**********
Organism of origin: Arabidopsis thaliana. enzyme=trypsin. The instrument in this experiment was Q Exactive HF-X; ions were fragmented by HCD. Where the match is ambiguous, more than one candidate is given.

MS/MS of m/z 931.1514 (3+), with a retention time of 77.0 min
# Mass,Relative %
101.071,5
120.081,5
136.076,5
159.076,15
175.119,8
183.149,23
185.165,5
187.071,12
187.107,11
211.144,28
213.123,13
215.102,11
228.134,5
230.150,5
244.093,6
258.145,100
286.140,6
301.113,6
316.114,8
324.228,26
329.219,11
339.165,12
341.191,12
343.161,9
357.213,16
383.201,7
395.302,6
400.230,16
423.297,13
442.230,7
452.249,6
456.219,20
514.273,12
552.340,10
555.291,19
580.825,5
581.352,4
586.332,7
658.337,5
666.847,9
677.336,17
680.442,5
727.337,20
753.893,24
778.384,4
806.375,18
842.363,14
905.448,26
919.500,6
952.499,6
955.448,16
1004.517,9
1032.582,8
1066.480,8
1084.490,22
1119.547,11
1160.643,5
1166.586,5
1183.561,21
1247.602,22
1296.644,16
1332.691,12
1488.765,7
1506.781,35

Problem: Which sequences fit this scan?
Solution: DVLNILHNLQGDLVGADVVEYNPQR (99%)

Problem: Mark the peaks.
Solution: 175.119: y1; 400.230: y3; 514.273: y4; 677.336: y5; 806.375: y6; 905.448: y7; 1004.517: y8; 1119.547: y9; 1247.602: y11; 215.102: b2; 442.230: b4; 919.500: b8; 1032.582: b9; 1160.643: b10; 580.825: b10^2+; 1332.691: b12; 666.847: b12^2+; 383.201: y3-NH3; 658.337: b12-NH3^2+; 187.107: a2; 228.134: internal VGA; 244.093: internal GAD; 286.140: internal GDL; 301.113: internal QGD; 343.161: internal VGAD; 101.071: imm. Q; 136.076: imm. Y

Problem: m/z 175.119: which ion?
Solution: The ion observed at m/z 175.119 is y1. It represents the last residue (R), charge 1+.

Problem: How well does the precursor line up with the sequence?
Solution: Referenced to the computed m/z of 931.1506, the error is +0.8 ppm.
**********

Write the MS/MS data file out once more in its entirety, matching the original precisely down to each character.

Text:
Organism of origin: Arabidopsis thaliana. enzyme=trypsin. The instrument in this experiment was Q Exactive HF-X; ions were fragmented by HCD. Where the match is ambiguous, more than one candidate is given.

MS/MS of m/z 931.1514 (3+), with a retention time of 77.0 min
# Mass,Relative %
101.071,5
120.081,5
136.076,5
159.076,15
175.119,8
183.149,23
185.165,5
187.071,12
187.107,11
211.144,28
213.123,13
215.102,11
228.134,5
230.150,5
244.093,6
258.145,100
286.140,6
301.113,6
316.114,8
324.228,26
329.219,11
339.165,12
341.191,12
343.161,9
357.213,16
383.201,7
395.302,6
400.230,16
423.297,13
442.230,7
452.249,6
456.219,20
514.273,12
552.340,10
555.291,19
580.825,5
581.352,4
586.332,7
658.337,5
666.847,9
677.336,17
680.442,5
727.337,20
753.893,24
778.384,4
806.375,18
842.363,14
905.448,26
919.500,6
952.499,6
955.448,16
1004.517,9
1032.582,8
1066.480,8
1084.490,22
1119.547,11
1160.643,5
1166.586,5
1183.561,21
1247.602,22
1296.644,16
1332.691,12
1488.765,7
1506.781,35

Problem: Which sequences fit this scan?
Solution: DVLNILHNLQGDLVGADVVEYNPQR (99%)

Problem: Mark the peaks.
Solution: 175.119: y1; 400.230: y3; 514.273: y4; 677.336: y5; 806.375: y6; 905.448: y7; 1004.517: y8; 1119.547: y9; 1247.602: y11; 215.102: b2; 442.230: b4; 919.500: b8; 1032.582: b9; 1160.643: b10; 580.825: b10^2+; 1332.691: b12; 666.847: b12^2+; 383.201: y3-NH3; 658.337: b12-NH3^2+; 187.107: a2; 228.134: internal VGA; 244.093: internal GAD; 286.140: internal GDL; 301.113: internal QGD; 343.161: internal VGAD; 101.071: imm. Q; 136.076: imm. Y

Problem: m/z 175.119: which ion?
Solution: The ion observed at m/z 175.119 is y1. It represents the last residue (R), charge 1+.

Problem: How well does the precursor line up with the sequence?
Solution: Referenced to the computed m/z of 931.1506, the error is +0.8 ppm.